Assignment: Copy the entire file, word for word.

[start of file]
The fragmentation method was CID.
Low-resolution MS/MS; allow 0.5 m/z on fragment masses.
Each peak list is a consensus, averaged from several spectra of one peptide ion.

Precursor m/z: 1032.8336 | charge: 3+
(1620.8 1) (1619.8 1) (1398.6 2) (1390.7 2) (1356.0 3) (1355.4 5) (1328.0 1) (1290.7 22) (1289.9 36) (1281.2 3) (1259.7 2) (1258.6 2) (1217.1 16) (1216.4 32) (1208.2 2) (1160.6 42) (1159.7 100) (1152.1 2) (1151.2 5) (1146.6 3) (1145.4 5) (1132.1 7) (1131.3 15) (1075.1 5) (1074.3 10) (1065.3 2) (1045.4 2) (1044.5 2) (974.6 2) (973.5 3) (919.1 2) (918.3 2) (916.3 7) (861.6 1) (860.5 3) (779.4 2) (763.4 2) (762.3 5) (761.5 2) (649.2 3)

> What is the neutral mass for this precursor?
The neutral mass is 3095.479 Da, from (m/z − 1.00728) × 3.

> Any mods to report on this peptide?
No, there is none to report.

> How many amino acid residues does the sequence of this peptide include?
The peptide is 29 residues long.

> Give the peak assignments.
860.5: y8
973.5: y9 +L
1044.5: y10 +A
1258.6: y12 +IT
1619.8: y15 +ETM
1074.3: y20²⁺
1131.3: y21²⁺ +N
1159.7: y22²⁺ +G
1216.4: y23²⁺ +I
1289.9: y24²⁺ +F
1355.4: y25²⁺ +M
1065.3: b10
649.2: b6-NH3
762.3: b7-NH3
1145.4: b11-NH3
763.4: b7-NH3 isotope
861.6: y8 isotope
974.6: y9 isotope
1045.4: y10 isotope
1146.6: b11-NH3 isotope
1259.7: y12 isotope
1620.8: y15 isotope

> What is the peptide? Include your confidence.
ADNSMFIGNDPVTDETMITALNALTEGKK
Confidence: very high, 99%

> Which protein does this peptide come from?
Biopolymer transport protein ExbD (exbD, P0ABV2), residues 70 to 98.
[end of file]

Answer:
The fragmentation method was CID.
Low-resolution MS/MS; allow 0.5 m/z on fragment masses.
Each peak list is a consensus, averaged from several spectra of one peptide ion.

Precursor m/z: 1032.8336 | charge: 3+
(1620.8 1) (1619.8 1) (1398.6 2) (1390.7 2) (1356.0 3) (1355.4 5) (1328.0 1) (1290.7 22) (1289.9 36) (1281.2 3) (1259.7 2) (1258.6 2) (1217.1 16) (1216.4 32) (1208.2 2) (1160.6 42) (1159.7 100) (1152.1 2) (1151.2 5) (1146.6 3) (1145.4 5) (1132.1 7) (1131.3 15) (1075.1 5) (1074.3 10) (1065.3 2) (1045.4 2) (1044.5 2) (974.6 2) (973.5 3) (919.1 2) (918.3 2) (916.3 7) (861.6 1) (860.5 3) (779.4 2) (763.4 2) (762.3 5) (761.5 2) (649.2 3)

> What is the neutral mass for this precursor?
The neutral mass is 3095.479 Da, from (m/z − 1.00728) × 3.

> Any mods to report on this peptide?
No, there is none to report.

> How many amino acid residues does the sequence of this peptide include?
The peptide is 29 residues long.

> Give the peak assignments.
860.5: y8
973.5: y9 +L
1044.5: y10 +A
1258.6: y12 +IT
1619.8: y15 +ETM
1074.3: y20²⁺
1131.3: y21²⁺ +N
1159.7: y22²⁺ +G
1216.4: y23²⁺ +I
1289.9: y24²⁺ +F
1355.4: y25²⁺ +M
1065.3: b10
649.2: b6-NH3
762.3: b7-NH3
1145.4: b11-NH3
763.4: b7-NH3 isotope
861.6: y8 isotope
974.6: y9 isotope
1045.4: y10 isotope
1146.6: b11-NH3 isotope
1259.7: y12 isotope
1620.8: y15 isotope

> What is the peptide? Include your confidence.
ADNSMFIGNDPVTDETMITALNALTEGKK
Confidence: very high, 99%

> Which protein does this peptide come from?
Biopolymer transport protein ExbD (exbD, P0ABV2), residues 70 to 98.